It’s tempting to think that the new coronavirus is pau.
There are signs popping up in the community that things are normal, or closer to normal than they have been in months. There’s toilet paper for purchase in the stores. There is a political candidate sign-waving out on Kalanianaole during pau hana traffic. And yes, there’s some pau hana traffic. Businesses are starting to reopen, and some people are getting back to work.
People can get their hair cut again. Friends can sit at a table in a restaurant and have a meal together. Families can go to the beach without worrying about being cited for sitting on the sand. Even the water park is open. It feels like the worst is over.
But, of course, the virus isn’t pau, and the worst isn’t over just because it feels less panicky out in the world.
The daily count of new coronavirus cases in Hawaii has been rising from the numerous zero-case days we had in the end of May, and though Lt. Gov Josh Green has been saying on his daily Facebook updates not to worry, it’s something to keep in mind. The virus is still out there.
People may not be freaking out about wiping down groceries anymore (if you’re still doing it, nobody is judging you, so feel free to carry on), but being careful is something we’ll have to continue, and not just long enough to get the bars and gyms open.
It’s amazing to think of all the high-risk behaviors we used to do every day before we became virus- aware. How many times did you rest your hands on the moving handrail of an escalator in the mall and then casually scratch your face? How often did you take your hand out of a snack bag of Doritos to push the elevator button, and then resume eating without thinking of possible contamination? All those casual hugs. All those community bowls of popcorn at the office. All those buffets with hundreds of people dipping into the vat of teri chicken using the same serving spoon. All the days you went to work sick thinking that was the valiant thing to do. All the things we did casually and carelessly will have to be re-engineered.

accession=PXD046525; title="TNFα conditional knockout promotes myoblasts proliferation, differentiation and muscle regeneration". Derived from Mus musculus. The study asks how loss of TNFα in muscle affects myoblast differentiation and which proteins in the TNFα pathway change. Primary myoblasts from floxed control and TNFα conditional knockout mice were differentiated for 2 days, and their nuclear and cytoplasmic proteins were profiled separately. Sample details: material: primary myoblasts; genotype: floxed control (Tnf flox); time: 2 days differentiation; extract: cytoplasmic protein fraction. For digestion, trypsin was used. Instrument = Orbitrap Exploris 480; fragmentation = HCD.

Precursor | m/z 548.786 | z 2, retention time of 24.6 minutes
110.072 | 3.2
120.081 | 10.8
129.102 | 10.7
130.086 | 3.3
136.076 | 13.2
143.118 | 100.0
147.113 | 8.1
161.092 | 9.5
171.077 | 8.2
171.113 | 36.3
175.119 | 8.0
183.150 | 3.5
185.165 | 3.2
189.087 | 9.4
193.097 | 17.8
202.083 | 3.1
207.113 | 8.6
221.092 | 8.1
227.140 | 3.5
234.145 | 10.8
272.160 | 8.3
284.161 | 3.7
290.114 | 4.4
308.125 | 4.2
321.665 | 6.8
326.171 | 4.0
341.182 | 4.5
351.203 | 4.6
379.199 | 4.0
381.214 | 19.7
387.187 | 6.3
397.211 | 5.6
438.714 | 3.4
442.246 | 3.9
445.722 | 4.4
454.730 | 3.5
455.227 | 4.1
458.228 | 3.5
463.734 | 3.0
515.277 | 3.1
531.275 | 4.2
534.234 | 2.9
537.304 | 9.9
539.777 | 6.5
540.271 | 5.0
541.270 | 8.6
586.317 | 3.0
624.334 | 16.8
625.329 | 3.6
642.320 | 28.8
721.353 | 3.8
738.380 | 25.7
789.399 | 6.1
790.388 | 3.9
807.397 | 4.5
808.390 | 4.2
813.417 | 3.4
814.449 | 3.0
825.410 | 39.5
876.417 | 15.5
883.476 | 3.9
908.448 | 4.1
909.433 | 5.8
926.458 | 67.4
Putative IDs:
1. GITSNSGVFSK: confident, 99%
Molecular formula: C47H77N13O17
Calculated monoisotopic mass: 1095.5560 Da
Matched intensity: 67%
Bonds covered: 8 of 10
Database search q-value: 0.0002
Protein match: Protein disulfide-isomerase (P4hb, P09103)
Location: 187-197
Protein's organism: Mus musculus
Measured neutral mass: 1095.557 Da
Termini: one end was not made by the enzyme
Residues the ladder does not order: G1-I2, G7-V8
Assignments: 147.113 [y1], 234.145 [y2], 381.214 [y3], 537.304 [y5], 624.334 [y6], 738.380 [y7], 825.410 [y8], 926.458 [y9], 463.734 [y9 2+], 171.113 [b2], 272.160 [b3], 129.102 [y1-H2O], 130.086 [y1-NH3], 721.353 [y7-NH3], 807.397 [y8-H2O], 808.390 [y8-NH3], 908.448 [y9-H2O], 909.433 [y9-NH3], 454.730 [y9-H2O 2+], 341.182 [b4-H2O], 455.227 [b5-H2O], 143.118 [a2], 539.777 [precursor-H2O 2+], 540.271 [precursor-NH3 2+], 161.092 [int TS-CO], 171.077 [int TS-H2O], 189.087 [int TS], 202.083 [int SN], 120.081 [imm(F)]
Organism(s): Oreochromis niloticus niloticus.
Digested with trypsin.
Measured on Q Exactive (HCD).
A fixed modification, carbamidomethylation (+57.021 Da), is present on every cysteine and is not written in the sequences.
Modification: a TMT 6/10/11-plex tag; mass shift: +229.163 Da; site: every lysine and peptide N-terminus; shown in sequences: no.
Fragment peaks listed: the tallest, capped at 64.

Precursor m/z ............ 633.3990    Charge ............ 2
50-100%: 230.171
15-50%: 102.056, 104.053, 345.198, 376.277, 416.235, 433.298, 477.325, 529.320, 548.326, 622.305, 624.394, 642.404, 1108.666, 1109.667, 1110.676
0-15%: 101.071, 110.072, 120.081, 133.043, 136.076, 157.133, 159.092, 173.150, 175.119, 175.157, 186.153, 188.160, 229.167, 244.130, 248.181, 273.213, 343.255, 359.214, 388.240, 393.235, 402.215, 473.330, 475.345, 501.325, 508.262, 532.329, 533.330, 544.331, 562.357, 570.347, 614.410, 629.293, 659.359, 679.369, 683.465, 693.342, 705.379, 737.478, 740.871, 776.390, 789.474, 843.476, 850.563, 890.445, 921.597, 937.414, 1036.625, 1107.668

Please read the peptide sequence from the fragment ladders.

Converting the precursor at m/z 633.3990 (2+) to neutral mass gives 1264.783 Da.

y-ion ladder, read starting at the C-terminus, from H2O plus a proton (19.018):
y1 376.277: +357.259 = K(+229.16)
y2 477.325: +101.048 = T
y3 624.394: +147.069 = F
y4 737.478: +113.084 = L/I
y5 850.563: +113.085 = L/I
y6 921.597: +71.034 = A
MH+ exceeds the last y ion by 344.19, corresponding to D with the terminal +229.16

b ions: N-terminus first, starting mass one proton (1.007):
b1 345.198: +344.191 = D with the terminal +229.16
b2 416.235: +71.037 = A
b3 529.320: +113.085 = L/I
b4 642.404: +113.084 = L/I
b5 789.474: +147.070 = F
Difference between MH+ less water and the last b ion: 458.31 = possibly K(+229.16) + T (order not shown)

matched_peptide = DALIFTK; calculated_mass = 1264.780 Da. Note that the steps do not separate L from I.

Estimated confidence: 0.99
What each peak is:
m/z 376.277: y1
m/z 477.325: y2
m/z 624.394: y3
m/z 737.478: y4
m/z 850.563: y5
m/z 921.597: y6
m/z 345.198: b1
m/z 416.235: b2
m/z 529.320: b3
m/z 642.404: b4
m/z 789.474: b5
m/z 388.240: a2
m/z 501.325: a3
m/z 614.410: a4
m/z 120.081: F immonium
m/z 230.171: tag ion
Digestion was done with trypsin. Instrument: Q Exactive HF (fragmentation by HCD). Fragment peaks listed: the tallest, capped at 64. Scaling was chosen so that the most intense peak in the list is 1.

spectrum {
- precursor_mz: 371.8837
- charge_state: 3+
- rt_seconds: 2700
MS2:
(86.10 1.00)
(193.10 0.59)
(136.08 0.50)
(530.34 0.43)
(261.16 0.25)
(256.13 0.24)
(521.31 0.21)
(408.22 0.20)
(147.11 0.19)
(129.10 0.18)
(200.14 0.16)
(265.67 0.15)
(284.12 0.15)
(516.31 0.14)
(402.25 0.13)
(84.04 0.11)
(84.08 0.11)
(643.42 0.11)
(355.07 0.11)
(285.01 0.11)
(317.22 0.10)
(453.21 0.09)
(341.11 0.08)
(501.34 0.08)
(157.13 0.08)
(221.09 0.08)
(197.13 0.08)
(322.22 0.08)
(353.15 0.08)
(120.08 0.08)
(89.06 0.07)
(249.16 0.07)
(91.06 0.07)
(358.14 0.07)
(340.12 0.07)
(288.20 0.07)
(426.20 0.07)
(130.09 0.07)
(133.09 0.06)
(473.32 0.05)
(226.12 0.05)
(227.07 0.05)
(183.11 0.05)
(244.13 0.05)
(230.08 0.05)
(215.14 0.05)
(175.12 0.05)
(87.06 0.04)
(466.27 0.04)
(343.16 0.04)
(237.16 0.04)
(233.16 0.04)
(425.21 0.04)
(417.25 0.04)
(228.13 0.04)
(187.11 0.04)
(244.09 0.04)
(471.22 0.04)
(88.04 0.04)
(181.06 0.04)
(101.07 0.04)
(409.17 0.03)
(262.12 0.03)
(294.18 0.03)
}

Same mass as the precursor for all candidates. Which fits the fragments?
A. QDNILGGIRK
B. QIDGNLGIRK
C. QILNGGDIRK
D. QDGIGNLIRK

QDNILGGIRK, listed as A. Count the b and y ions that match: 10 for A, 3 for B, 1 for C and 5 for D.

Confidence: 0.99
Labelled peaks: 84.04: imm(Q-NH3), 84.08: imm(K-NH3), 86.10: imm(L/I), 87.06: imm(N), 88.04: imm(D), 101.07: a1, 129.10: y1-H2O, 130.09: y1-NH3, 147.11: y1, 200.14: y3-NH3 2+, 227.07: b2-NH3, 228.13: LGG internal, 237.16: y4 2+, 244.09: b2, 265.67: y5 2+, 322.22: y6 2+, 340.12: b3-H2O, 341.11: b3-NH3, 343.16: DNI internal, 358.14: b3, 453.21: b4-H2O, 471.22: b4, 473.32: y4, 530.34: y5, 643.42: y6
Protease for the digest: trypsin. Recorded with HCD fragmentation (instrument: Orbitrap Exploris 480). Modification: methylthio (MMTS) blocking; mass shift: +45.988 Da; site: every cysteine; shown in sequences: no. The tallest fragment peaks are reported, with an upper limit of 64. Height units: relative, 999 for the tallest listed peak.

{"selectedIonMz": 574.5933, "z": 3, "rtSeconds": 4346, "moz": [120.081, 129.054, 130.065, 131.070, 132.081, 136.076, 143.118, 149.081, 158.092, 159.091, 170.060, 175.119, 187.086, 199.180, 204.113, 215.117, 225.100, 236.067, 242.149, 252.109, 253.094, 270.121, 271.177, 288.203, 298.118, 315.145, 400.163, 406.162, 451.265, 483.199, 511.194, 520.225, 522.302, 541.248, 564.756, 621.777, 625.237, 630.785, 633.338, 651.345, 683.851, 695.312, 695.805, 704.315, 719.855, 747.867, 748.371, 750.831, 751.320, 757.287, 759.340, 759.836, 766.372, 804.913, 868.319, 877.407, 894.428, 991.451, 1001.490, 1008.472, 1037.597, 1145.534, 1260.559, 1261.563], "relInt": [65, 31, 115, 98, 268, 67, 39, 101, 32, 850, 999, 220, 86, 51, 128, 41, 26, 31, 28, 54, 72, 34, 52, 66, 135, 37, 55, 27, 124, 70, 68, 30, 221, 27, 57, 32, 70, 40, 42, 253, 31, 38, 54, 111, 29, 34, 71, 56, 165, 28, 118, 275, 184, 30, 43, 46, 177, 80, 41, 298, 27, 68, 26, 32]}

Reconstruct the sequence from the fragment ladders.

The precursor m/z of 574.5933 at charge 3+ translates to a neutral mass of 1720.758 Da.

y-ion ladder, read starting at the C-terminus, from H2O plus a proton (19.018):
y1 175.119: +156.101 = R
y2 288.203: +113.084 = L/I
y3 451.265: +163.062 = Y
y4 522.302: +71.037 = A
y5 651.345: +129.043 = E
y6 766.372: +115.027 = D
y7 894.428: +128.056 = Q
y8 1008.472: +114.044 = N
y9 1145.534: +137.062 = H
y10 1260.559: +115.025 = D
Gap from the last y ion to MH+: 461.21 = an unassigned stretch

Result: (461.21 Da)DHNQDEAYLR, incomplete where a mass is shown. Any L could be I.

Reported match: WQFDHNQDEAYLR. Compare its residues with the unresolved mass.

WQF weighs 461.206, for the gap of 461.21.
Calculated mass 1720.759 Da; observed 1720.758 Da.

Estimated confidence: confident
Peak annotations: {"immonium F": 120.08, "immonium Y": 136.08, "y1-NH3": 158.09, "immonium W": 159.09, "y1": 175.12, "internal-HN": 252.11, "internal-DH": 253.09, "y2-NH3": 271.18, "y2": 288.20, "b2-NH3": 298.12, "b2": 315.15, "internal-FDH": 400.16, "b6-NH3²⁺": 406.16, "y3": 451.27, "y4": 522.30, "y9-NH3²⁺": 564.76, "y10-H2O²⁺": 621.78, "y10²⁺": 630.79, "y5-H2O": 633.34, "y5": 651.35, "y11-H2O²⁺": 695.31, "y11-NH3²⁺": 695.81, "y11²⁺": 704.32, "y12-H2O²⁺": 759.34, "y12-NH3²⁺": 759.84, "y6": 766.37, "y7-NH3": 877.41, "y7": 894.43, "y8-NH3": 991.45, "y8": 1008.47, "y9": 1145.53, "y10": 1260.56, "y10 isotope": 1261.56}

The tricky part now is how to balance being careful with trying to restart and rebuild the economy.
The pressure to bring tourists back with no cumbersome 14-day quarantine is intense, but there is no authoritative rule book to follow, no definitive answers, only best guesses and discussions about risk versus reward. That is true not only for tourism, but for other businesses, for schools, for theaters, sporting events, just about everything. There’s a sense in the community that patience is running low and people just want definitive decisions and dates, but the coronavirus isn’t cooperating. It’s hard to deal with so much uncertainty, but pretending that the pandemic is pau or is somehow less of a threat isn’t better.